Patient Safety / Quality

How to achieve success in quality improvement

Acute-care registered nurses (RNs) play a key role in preventing many adverse patient events, including falls, pressure ulcers, and hospital-acquired infections. When considering strategies to improve patient outcomes, RNs typically think first of evidence-based prevention bundles for these adverse events. But even with these bundles, achieving sustained improvement in patient outcomes is challenging. Organizations that have achieved sustained improvement began by creating a work environment that promotes a commitment to excellence in nursing care.

Many work-environment models have been used to promote safety, including a culture of safety and the requirements for the American Nurses Credentialing Center’s Magnet Recognition Program®. These models share certain features that can be applied in acute care, including a shared vision, authentic leadership, a commitment to life-long learning, and intentionality in daily practice. Achieving a good work environment creates a spiral of improvement in RN job satisfaction and retention, a more experienced and skilled nursing workforce, and safer patient care. (See Spiral of improvement by clicking the PDF icon above.)

Start from the data

All improvement activities, including improvement of the nursing work environment, start by examining data on the current performance level. What do RNs think about the work environment? What aspects do they think should be improved? Job-satisfaction and job-context surveys can provide a wealth of information, especially when reports are accompanied by comparison data from peer organizations. Talking directly with RNs to understand their ideas for change also is crucial to improvement.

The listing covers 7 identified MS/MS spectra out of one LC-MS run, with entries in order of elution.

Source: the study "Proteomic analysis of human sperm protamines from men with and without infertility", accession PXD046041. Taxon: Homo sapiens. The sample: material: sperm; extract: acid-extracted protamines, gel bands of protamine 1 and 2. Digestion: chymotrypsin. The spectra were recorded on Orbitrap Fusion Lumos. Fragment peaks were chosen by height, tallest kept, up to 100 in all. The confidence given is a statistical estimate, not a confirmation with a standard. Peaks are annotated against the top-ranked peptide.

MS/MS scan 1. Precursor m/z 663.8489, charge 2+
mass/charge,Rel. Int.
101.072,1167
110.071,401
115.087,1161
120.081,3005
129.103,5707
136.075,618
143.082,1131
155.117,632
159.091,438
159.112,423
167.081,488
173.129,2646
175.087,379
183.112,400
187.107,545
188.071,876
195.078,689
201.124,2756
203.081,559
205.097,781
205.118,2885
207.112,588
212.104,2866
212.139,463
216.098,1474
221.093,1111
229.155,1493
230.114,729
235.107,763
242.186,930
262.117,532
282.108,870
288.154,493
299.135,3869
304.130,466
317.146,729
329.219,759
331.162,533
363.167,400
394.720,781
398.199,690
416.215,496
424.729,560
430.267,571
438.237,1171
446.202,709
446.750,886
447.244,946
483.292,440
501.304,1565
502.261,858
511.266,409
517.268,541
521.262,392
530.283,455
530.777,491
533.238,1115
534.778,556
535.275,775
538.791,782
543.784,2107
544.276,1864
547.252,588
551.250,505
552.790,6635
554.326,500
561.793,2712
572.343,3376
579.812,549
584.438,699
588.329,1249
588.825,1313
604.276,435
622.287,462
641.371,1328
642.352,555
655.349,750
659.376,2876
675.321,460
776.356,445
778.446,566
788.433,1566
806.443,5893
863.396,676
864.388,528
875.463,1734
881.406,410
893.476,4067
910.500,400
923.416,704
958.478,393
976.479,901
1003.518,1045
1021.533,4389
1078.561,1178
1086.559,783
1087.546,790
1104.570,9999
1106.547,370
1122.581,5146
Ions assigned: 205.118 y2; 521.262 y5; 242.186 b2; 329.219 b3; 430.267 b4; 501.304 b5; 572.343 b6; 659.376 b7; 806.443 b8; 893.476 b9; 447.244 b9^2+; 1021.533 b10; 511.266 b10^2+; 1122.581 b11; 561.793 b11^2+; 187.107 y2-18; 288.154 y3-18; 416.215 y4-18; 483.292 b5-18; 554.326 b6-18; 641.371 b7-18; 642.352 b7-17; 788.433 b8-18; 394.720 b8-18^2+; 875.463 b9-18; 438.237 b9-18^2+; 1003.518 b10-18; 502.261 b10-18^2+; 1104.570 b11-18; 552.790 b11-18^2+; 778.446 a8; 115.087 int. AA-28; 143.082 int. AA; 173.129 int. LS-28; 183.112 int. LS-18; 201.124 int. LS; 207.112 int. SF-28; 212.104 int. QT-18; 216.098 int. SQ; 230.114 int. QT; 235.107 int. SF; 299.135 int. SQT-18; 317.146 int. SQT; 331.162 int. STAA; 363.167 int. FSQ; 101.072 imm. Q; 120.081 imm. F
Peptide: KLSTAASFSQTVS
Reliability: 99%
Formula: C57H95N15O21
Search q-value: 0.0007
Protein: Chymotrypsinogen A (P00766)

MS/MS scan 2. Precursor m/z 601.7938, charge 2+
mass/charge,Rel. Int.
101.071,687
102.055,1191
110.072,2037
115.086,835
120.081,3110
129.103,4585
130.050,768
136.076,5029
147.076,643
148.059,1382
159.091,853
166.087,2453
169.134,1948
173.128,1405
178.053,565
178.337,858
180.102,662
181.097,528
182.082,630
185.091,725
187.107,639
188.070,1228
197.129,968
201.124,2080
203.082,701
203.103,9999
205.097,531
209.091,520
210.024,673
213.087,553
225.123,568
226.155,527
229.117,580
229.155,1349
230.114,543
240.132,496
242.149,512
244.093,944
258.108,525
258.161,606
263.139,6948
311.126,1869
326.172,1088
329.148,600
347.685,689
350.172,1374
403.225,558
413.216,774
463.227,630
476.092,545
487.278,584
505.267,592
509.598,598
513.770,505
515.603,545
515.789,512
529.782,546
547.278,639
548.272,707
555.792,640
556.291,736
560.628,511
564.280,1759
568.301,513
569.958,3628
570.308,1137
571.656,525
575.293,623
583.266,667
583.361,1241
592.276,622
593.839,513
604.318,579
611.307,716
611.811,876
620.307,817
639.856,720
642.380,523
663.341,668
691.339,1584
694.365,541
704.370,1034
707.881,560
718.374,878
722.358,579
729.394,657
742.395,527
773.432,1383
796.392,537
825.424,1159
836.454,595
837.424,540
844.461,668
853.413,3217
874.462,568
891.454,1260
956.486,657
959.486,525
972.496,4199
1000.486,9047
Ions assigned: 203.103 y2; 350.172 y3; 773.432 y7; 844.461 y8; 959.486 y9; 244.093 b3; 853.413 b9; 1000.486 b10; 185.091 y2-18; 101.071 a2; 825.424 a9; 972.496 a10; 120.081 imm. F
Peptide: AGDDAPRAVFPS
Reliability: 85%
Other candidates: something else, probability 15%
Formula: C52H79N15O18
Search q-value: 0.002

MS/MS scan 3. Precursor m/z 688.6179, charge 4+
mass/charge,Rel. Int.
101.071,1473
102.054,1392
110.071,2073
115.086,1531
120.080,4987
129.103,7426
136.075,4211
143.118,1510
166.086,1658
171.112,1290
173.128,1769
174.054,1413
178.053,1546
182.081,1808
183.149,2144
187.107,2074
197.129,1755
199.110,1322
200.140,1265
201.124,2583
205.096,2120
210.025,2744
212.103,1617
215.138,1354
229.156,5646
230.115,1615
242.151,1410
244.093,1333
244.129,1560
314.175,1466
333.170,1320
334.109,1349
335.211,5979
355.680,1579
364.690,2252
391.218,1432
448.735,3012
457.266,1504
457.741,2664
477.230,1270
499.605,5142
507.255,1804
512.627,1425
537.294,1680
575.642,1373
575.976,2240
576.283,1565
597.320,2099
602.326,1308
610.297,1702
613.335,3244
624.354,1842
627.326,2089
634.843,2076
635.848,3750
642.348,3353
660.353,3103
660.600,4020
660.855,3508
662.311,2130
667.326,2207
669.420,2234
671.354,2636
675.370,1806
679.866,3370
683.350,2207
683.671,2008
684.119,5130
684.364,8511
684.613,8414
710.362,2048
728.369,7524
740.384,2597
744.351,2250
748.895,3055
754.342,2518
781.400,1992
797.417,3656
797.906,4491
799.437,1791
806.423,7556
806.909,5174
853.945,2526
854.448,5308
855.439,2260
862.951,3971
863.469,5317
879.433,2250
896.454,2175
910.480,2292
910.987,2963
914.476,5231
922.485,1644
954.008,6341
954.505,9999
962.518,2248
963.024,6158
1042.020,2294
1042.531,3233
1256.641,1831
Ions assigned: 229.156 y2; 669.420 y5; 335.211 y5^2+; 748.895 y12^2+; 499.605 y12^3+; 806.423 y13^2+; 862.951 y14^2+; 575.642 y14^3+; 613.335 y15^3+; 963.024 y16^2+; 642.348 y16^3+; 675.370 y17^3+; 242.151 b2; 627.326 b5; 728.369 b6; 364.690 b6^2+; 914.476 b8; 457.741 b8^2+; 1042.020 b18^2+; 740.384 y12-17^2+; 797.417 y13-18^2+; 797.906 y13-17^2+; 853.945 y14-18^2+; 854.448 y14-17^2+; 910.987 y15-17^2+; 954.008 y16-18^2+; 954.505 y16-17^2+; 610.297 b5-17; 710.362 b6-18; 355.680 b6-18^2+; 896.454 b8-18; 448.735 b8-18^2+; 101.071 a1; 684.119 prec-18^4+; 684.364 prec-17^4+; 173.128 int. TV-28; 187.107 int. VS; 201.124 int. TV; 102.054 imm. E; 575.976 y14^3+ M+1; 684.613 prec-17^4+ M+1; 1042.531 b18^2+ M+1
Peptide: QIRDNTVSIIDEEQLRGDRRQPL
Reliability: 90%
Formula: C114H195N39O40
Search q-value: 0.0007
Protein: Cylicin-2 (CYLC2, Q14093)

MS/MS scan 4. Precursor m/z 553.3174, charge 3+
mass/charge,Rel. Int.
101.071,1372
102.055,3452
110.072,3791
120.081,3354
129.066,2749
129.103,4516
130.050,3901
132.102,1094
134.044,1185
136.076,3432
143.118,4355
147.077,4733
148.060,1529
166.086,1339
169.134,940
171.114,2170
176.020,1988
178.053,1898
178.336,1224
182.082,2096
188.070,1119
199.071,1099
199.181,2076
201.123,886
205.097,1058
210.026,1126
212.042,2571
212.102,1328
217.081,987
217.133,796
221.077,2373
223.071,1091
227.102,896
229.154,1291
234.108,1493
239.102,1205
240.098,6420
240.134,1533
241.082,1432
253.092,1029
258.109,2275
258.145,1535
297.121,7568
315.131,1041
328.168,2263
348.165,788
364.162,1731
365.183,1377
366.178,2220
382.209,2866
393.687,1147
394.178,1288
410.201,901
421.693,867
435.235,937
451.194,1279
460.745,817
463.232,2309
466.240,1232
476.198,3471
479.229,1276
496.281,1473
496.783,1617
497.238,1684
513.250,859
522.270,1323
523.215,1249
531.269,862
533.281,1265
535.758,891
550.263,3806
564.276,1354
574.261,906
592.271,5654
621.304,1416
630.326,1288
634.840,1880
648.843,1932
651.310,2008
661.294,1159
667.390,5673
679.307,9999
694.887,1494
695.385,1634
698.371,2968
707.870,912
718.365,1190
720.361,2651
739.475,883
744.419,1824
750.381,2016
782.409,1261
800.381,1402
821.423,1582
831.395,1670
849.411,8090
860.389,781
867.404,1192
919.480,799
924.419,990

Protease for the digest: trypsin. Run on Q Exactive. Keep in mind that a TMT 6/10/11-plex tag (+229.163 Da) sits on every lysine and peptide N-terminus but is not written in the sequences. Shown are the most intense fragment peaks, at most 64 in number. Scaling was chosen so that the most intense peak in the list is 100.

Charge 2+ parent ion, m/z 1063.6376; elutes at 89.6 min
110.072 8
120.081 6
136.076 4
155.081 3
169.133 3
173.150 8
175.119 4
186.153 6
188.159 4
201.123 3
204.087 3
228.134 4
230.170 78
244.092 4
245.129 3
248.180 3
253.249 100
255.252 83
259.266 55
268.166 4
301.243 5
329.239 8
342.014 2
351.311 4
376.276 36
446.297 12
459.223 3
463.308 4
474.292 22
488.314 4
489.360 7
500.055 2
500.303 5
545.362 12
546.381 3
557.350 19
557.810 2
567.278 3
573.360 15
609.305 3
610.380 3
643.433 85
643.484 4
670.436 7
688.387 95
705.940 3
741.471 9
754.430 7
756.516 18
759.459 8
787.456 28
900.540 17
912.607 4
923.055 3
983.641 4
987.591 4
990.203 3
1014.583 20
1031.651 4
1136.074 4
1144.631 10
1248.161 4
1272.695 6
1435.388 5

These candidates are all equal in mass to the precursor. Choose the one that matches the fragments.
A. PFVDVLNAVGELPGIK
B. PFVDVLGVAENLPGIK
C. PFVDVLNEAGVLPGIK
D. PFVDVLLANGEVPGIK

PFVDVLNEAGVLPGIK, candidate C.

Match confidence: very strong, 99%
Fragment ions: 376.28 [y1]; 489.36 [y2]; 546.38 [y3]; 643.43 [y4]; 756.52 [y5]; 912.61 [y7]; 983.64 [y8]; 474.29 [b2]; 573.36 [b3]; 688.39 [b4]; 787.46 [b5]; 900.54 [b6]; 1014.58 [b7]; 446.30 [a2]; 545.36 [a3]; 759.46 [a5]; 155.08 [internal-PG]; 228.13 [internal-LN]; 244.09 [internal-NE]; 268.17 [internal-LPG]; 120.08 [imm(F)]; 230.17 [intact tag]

For acute care, the best data come from nursing care units, where patients with specific needs interact with a team of nurses and their interprofessional partners. The National Database of Nursing Quality Indicators® (NDNQI®), a program of the American Nurses Association (ANA), produces unit-based performance reports on both the quality of the nursing work environment and the quality of nursing care for units in participating hospitals.

What the case studies show

ANA has published a series of monographs with case studies of units that have achieved sustained improvement in the nursing work environment and quality of patient care. By examining these case studies, we’ve identified several characteristics of units that have improved their work environments. First, all of these units emphasize the importance of identifying specific aspects of the environment needing improvement. Successful units use the NDNQI RN Survey to identify targets for improving the nursing work environment.

Second, once a target area is identified, successful units develop a concrete plan with a focused intent toward improving that specific aspect of the work environment. These plans commonly include administrative support and unit leadership. Unit leadership that takes day-to-day responsibility for guiding change is essential. A capable, respected nurse manager is fundamentally important to team building and achieving sustained improvement in the work environment.


Third, staff RNs must be invested and embedded in the process. Common elements on successful units are shared governance, unit-based councils, and change champions. Although strong leadership is important, leaders must work with staff RNs to identify targets and develop plans for improving the work environment. Many successful units have used open forums with staff RNs to discuss the underlying causes of low satisfaction on the identified target. This procedure of drilling down to the core of the problem allows teams of leadership and staff to develop specific plans for improvement together.

Finally, successful units invest in the continuing professional development of their RNs, whether through continuing education, conference support, or support for advanced degrees and national specialty certification. Successful units monitor the work environment year after year through the NDNQI RN Survey. They also may conduct mid-year reviews using internally developed surveys or periodic team meetings to discuss progress or make changes to the plan for improving the target. They celebrate their successes along the journey, and many successful units have been recognized by their hospitals for their efforts.